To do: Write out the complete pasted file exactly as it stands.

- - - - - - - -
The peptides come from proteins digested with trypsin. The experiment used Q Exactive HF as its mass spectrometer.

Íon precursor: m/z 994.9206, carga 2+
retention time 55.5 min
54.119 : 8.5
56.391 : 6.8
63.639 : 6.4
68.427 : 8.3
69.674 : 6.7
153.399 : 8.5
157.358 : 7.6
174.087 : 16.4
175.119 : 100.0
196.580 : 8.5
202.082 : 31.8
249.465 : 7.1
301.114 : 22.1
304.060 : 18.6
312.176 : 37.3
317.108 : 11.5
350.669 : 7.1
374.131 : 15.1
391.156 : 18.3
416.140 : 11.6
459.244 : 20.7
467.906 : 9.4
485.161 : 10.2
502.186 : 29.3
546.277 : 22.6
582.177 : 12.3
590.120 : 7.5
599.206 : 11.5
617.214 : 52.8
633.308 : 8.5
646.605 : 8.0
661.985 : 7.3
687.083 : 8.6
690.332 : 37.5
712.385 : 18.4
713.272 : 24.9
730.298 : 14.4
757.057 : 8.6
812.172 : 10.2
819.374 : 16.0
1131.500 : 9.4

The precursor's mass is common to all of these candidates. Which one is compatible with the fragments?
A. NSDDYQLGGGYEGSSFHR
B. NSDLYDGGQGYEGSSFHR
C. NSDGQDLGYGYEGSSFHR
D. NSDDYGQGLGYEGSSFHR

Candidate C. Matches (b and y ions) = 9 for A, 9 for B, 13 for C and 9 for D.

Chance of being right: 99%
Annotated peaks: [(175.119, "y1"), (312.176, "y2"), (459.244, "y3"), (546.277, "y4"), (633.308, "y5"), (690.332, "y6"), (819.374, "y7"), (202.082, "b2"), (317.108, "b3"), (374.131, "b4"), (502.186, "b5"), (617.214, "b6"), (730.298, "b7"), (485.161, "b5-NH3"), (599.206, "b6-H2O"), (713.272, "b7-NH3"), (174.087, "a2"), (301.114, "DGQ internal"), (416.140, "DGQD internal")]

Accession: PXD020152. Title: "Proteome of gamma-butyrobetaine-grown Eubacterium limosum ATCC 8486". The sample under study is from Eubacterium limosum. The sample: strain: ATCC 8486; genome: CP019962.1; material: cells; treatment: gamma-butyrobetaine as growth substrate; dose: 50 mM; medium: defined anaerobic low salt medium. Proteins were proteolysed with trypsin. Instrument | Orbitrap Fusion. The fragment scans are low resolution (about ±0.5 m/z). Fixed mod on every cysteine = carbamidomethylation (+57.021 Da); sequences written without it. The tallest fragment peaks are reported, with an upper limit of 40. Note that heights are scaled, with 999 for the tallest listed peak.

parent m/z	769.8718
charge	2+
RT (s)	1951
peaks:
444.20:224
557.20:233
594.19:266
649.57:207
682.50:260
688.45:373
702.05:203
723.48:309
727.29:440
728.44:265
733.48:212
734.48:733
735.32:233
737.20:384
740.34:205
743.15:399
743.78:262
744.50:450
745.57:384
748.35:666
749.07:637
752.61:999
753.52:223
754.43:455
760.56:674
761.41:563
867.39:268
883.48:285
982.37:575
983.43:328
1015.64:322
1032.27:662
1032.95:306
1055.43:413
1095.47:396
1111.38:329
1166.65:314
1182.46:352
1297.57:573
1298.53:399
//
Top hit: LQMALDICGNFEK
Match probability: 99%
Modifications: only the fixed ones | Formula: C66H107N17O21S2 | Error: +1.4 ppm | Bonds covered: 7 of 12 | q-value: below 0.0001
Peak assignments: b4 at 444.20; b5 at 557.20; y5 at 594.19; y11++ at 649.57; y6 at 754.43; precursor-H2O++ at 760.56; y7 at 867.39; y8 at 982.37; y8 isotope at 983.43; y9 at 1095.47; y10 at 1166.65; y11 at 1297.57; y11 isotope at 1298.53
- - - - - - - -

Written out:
The peptides come from proteins digested with trypsin. The experiment used Q Exactive HF as its mass spectrometer.

Íon precursor: m/z 994.9206, carga 2+
retention time 55.5 min
54.119 : 8.5
56.391 : 6.8
63.639 : 6.4
68.427 : 8.3
69.674 : 6.7
153.399 : 8.5
157.358 : 7.6
174.087 : 16.4
175.119 : 100.0
196.580 : 8.5
202.082 : 31.8
249.465 : 7.1
301.114 : 22.1
304.060 : 18.6
312.176 : 37.3
317.108 : 11.5
350.669 : 7.1
374.131 : 15.1
391.156 : 18.3
416.140 : 11.6
459.244 : 20.7
467.906 : 9.4
485.161 : 10.2
502.186 : 29.3
546.277 : 22.6
582.177 : 12.3
590.120 : 7.5
599.206 : 11.5
617.214 : 52.8
633.308 : 8.5
646.605 : 8.0
661.985 : 7.3
687.083 : 8.6
690.332 : 37.5
712.385 : 18.4
713.272 : 24.9
730.298 : 14.4
757.057 : 8.6
812.172 : 10.2
819.374 : 16.0
1131.500 : 9.4

The precursor's mass is common to all of these candidates. Which one is compatible with the fragments?
A. NSDDYQLGGGYEGSSFHR
B. NSDLYDGGQGYEGSSFHR
C. NSDGQDLGYGYEGSSFHR
D. NSDDYGQGLGYEGSSFHR

Candidate C. Matches (b and y ions) = 9 for A, 9 for B, 13 for C and 9 for D.

Chance of being right: 99%
Annotated peaks: [(175.119, "y1"), (312.176, "y2"), (459.244, "y3"), (546.277, "y4"), (633.308, "y5"), (690.332, "y6"), (819.374, "y7"), (202.082, "b2"), (317.108, "b3"), (374.131, "b4"), (502.186, "b5"), (617.214, "b6"), (730.298, "b7"), (485.161, "b5-NH3"), (599.206, "b6-H2O"), (713.272, "b7-NH3"), (174.087, "a2"), (301.114, "DGQ internal"), (416.140, "DGQD internal")]

Accession: PXD020152. Title: "Proteome of gamma-butyrobetaine-grown Eubacterium limosum ATCC 8486". The sample under study is from Eubacterium limosum. The sample: strain: ATCC 8486; genome: CP019962.1; material: cells; treatment: gamma-butyrobetaine as growth substrate; dose: 50 mM; medium: defined anaerobic low salt medium. Proteins were proteolysed with trypsin. Instrument | Orbitrap Fusion. The fragment scans are low resolution (about ±0.5 m/z). Fixed mod on every cysteine = carbamidomethylation (+57.021 Da); sequences written without it. The tallest fragment peaks are reported, with an upper limit of 40. Note that heights are scaled, with 999 for the tallest listed peak.

parent m/z	769.8718
charge	2+
RT (s)	1951
peaks:
444.20:224
557.20:233
594.19:266
649.57:207
682.50:260
688.45:373
702.05:203
723.48:309
727.29:440
728.44:265
733.48:212
734.48:733
735.32:233
737.20:384
740.34:205
743.15:399
743.78:262
744.50:450
745.57:384
748.35:666
749.07:637
752.61:999
753.52:223
754.43:455
760.56:674
761.41:563
867.39:268
883.48:285
982.37:575
983.43:328
1015.64:322
1032.27:662
1032.95:306
1055.43:413
1095.47:396
1111.38:329
1166.65:314
1182.46:352
1297.57:573
1298.53:399
//
Top hit: LQMALDICGNFEK
Match probability: 99%
Modifications: only the fixed ones | Formula: C66H107N17O21S2 | Error: +1.4 ppm | Bonds covered: 7 of 12 | q-value: below 0.0001
Peak assignments: b4 at 444.20; b5 at 557.20; y5 at 594.19; y11++ at 649.57; y6 at 754.43; precursor-H2O++ at 760.56; y7 at 867.39; y8 at 982.37; y8 isotope at 983.43; y9 at 1095.47; y10 at 1166.65; y11 at 1297.57; y11 isotope at 1298.53